WEB endorses UNI World Athletes’ goal to ensure athletes’ rights are respected
At the World Executive Board in Nyon, Head of UNI World Athletes, Brendan Schwab, briefed union leaders on the substantial progress being made in advancing the 2014 Cape Town resolution to embed human rights in sport. The World Executive Board also agreed to support the sector in their goal to make human rights fundamental at mega-sporting events such as the Qatar World Cup in 2022.
“We have a three-part goal. The first is to ensure that the human rights of everyone involved in the delivery of sport are protected, respected and upheld. The second is to ensure this is true for the people at the centre of sport – the players. And, third, to ensure that everything that sport touches is impacted positively.
“The impact of sport must be positive in social, economic, environmental, sporting and cultural terms. Together with a diverse coalition of stakeholders from different fields, UNI World Athletes has committed to making human and labour rights central to the planning, delivery and legacy of mega sporting events. This is seeing organisations such as FIFA strategically commit to champion human rights globally with the same energy that it has advanced its commercial interests. There is still some way to go, but 2016 shapes as the year in which international sporting federations turned the corner and accepted their responsibilities as global leaders in the field of human rights.
“Between now and 2018, UNI World Athletes will play an active role in multi-stakeholder negotiations to ensure that this commitment is backed by the necessary institutional framework that holds sporting bodies accountable and ensures that, when people’s rights are violated, they have access to a remedy.”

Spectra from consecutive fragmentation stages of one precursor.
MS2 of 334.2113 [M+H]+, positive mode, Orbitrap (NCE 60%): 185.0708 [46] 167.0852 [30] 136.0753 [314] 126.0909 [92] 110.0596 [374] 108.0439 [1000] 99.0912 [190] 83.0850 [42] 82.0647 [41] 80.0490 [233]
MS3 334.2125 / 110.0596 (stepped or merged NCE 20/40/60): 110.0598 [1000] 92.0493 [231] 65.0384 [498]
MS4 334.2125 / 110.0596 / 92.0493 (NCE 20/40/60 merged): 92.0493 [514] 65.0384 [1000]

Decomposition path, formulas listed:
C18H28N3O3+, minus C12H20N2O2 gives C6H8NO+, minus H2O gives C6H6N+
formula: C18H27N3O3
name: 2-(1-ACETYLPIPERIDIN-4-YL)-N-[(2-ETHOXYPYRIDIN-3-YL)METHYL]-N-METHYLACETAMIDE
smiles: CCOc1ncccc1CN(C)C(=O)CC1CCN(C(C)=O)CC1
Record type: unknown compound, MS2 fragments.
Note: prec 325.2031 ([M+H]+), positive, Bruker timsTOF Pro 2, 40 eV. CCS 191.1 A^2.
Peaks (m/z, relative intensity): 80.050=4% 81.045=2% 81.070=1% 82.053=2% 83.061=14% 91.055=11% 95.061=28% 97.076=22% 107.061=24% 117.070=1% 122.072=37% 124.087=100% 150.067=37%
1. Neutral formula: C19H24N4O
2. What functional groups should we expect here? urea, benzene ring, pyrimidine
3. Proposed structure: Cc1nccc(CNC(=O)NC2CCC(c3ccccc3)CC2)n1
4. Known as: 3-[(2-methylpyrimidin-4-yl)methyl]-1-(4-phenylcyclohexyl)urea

Mega sporting events have the potential to help catalyze greater respect for human rights and international labour standards. The efforts of public and private actors involved in the delivery of these events contribute to a range of benefits including new jobs, improved infrastructure such as public transport and digital access, increased tourism and the promotion of healthy life styles. Each major sporting event has the potential to bring lasting positive social impacts.
There are significant human rights risks and challenges at every stage of the lifecycle of a major sporting event. Past events have been marked by incidents of forced displacement, workplace deaths and labour rights violations, adverse impacts on the livelihoods of small businesses and street vendors, constraints on freedom of expression, security related abuses, exploitation of children and mistreatment of athletes and spectators. These issues have not been adequately addressed, and UNI World Athletes will continue to shed light on the problems arising from huge sporting events.
UNI World Athletes has over 85,000 players united through over 110 player associations around the world.